# Math Probability question please help?

Mr. A and 3 other players are dealt 5 cards each from an ordinary deck. Given that Mr.

A has gotten exactly 1 ace, what is the conditional probability that none of the other 3

players has more aces than Mr. A?

### 1 Answer

- MathMan TGLv 710 years agoFavorite Answer
Assume Mr A's hand has been dealt,

leaving 3 aces and 44 other cards to deal to the others.

Now choose one of the other players to receive more aces than 1:

3 choices for that player.

He can receive 3 aces or 2 aces.

He gets 3 aces in 1 way * 44C2 ways to choose his other cards

or he gets 2 aces and 3 other cards in

3 (ways to choose the aces) * 44C3 (ways to choose the other cards)

So out of the total number of deals,

the number where one of other players has 2 or 3 aces =

3 * (1*44C2 + 3*44C3)

The total number of ways this designated player can be dealt any

hand is 47C5 (since Mr A's hand has already been dealt).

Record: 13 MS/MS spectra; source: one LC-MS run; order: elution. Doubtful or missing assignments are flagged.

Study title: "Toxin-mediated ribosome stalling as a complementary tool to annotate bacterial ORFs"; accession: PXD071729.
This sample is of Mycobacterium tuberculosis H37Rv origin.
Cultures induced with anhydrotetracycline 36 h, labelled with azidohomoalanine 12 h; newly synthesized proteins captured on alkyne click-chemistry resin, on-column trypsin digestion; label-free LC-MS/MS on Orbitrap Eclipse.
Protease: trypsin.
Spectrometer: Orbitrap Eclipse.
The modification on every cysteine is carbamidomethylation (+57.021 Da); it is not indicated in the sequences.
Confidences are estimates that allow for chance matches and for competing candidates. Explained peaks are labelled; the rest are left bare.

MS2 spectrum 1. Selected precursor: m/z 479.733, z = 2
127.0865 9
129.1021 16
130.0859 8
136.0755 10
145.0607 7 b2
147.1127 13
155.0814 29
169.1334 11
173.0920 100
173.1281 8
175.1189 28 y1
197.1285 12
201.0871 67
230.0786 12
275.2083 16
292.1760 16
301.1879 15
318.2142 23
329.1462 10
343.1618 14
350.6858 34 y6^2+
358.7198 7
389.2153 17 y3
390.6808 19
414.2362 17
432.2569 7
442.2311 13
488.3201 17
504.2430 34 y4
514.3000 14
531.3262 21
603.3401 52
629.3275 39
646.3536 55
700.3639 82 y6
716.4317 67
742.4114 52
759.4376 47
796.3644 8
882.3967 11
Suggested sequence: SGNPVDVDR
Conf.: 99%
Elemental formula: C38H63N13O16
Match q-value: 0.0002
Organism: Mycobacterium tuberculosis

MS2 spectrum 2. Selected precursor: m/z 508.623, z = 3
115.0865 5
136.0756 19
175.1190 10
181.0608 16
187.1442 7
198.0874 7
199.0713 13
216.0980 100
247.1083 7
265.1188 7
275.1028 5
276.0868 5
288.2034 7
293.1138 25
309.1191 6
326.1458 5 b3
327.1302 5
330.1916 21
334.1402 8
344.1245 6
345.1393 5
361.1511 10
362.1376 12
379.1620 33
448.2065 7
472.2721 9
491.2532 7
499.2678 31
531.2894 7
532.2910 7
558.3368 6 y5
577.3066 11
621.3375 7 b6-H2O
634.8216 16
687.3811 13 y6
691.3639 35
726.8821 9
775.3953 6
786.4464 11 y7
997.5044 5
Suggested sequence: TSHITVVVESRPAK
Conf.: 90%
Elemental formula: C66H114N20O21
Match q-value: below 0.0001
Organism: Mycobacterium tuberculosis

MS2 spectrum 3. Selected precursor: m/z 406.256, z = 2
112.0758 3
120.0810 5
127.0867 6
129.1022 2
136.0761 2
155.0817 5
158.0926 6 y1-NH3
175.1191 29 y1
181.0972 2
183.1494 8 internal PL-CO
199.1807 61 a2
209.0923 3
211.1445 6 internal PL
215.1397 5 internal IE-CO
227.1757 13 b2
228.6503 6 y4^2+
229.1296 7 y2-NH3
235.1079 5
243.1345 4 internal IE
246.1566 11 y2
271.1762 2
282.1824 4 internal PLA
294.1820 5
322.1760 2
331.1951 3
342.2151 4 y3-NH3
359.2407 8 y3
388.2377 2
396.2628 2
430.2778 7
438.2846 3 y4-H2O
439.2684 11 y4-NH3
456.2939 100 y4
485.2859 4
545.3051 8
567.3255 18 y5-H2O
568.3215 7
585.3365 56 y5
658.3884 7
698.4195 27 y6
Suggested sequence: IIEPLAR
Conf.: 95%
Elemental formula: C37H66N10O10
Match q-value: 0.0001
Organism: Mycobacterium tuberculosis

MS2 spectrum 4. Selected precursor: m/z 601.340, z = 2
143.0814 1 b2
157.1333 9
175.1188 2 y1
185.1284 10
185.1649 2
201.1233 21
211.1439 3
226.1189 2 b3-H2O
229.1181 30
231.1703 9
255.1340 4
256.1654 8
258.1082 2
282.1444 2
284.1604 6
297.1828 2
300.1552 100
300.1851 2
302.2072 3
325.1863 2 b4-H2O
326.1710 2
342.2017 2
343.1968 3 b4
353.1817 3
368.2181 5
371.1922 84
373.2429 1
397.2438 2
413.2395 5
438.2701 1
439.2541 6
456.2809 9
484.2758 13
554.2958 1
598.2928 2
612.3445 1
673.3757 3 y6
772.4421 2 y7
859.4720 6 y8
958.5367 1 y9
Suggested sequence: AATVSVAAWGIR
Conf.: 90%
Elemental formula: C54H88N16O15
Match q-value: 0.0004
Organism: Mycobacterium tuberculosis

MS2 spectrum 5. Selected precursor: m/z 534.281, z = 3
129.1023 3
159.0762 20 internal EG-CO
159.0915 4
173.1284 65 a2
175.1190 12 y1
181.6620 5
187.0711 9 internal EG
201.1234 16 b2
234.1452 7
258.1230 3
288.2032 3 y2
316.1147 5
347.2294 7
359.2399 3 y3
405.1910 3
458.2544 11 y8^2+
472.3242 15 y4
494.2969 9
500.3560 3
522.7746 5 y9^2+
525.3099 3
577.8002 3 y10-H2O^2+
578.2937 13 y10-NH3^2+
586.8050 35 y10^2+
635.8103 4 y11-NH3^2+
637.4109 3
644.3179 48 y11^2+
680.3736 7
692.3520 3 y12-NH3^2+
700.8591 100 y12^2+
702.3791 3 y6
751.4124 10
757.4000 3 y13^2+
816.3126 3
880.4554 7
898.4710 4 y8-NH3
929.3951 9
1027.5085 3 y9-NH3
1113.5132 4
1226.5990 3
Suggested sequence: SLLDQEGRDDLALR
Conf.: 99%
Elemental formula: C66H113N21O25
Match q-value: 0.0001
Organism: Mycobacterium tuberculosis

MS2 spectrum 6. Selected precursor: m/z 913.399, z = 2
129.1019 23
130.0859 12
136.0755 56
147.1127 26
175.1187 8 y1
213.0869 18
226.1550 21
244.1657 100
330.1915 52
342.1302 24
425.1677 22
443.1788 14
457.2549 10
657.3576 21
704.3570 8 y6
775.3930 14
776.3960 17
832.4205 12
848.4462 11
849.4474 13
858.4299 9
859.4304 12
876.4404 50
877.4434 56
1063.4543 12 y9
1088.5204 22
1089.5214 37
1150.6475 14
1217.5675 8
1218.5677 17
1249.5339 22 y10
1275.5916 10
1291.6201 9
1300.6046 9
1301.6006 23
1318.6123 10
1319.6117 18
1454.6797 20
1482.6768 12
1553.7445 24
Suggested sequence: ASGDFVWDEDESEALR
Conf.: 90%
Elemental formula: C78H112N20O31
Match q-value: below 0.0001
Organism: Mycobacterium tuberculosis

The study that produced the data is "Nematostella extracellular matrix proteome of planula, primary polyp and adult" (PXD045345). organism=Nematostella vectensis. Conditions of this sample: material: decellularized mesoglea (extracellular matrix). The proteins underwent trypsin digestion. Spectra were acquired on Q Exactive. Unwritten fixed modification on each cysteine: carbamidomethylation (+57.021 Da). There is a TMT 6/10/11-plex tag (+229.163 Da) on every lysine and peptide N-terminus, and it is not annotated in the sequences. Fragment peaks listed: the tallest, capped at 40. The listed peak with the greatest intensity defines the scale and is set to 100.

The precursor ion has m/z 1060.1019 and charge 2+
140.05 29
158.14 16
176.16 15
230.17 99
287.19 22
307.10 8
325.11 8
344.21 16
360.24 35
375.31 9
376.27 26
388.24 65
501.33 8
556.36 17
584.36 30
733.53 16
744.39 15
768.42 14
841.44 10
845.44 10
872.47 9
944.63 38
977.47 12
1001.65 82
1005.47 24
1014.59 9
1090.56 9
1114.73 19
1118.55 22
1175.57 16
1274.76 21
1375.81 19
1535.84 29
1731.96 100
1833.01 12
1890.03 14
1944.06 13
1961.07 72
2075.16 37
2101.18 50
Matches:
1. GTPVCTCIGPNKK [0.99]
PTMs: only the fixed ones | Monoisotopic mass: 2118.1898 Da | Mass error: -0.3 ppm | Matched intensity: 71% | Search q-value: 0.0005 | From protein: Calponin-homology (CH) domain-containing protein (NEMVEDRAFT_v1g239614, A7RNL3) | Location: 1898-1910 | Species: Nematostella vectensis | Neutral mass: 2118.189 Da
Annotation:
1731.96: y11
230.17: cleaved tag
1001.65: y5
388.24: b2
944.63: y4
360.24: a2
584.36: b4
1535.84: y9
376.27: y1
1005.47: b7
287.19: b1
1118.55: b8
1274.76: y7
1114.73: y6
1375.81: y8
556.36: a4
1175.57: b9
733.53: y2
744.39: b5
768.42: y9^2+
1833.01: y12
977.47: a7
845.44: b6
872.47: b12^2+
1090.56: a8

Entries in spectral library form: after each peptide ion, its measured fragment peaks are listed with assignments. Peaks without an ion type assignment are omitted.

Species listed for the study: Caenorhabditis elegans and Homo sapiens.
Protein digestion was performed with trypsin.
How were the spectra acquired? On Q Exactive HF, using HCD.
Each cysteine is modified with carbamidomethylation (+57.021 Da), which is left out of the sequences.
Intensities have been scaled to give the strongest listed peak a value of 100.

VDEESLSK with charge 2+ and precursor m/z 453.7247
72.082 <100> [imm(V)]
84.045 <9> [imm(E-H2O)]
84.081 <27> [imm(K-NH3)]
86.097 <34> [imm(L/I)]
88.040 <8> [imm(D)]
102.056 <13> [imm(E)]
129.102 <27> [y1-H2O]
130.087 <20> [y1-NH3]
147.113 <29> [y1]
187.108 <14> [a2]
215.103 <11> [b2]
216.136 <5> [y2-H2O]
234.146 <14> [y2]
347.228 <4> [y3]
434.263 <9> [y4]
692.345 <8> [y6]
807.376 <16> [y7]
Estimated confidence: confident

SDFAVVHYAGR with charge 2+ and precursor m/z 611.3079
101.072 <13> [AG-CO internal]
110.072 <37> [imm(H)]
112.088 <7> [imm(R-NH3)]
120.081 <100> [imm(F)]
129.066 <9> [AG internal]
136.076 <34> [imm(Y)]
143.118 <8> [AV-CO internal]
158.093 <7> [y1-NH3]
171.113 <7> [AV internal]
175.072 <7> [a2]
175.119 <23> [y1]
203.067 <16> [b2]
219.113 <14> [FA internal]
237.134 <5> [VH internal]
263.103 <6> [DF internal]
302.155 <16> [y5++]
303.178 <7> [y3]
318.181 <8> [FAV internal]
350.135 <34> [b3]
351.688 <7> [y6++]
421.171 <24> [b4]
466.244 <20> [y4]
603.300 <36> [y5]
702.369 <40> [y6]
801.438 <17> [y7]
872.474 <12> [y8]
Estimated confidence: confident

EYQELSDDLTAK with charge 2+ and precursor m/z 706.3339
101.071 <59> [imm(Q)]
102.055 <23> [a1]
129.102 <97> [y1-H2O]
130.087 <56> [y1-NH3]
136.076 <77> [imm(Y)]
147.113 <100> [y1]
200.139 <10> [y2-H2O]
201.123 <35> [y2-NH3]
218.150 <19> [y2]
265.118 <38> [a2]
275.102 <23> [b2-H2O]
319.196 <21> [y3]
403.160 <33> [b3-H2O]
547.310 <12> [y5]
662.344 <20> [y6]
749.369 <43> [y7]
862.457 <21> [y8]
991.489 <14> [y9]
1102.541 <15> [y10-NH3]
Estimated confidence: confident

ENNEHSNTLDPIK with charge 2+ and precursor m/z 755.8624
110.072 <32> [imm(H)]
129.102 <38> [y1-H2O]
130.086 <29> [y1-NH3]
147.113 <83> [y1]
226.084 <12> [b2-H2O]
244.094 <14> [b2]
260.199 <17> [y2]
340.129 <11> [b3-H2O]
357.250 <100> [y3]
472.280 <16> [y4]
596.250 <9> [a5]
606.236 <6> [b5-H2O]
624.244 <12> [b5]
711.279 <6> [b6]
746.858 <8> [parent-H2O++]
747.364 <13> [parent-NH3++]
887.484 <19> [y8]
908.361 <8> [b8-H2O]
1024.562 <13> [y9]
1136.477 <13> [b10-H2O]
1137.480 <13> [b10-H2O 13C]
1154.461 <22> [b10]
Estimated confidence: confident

(We can also figure how many ways to deal Mr A's and the other two players hands:

4 * 44C4 and (42C5 * 37C5) respectively, but then those factors cancel out

of the probability because they are included in both the "someone has 2 or 3 aces"

calculation AND the "how many deals in total" calculation.)

The probability that one of the players has 2 or 3 aces is then

3 * (44C2 + 3 * 44C3) / 47C5 =

= 0.07956 that someone does have more aces than Mr A,

and so it is 92.044% that none of them do. ◄ Answer

I also did a simulation, and it confirms this result.

(Three trials of 100000 deals yielded 7831, 7954, and 7844 times

when there was a hand with 2 or 3 aces among the other three.)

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